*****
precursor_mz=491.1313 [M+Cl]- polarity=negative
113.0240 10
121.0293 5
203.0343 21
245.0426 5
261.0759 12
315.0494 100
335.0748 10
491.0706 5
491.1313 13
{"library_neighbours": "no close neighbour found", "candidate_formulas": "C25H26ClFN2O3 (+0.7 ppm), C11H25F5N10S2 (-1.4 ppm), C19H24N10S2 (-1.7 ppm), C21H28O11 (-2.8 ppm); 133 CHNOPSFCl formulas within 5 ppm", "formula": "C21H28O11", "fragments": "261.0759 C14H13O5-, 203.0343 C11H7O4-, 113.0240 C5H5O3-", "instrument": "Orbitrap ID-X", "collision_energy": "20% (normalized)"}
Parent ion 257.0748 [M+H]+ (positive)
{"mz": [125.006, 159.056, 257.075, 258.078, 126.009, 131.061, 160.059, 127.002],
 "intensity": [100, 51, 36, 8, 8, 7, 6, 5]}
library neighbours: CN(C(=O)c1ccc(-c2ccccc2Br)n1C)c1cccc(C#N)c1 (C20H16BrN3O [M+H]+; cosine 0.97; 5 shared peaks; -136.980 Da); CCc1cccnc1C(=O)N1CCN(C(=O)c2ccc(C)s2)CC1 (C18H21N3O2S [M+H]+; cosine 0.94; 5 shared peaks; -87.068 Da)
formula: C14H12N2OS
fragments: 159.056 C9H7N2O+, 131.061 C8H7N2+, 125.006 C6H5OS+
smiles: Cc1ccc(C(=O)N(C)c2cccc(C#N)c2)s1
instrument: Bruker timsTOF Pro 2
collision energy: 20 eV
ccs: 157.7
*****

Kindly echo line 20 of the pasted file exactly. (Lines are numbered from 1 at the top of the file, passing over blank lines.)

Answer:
collision energy: 20 eV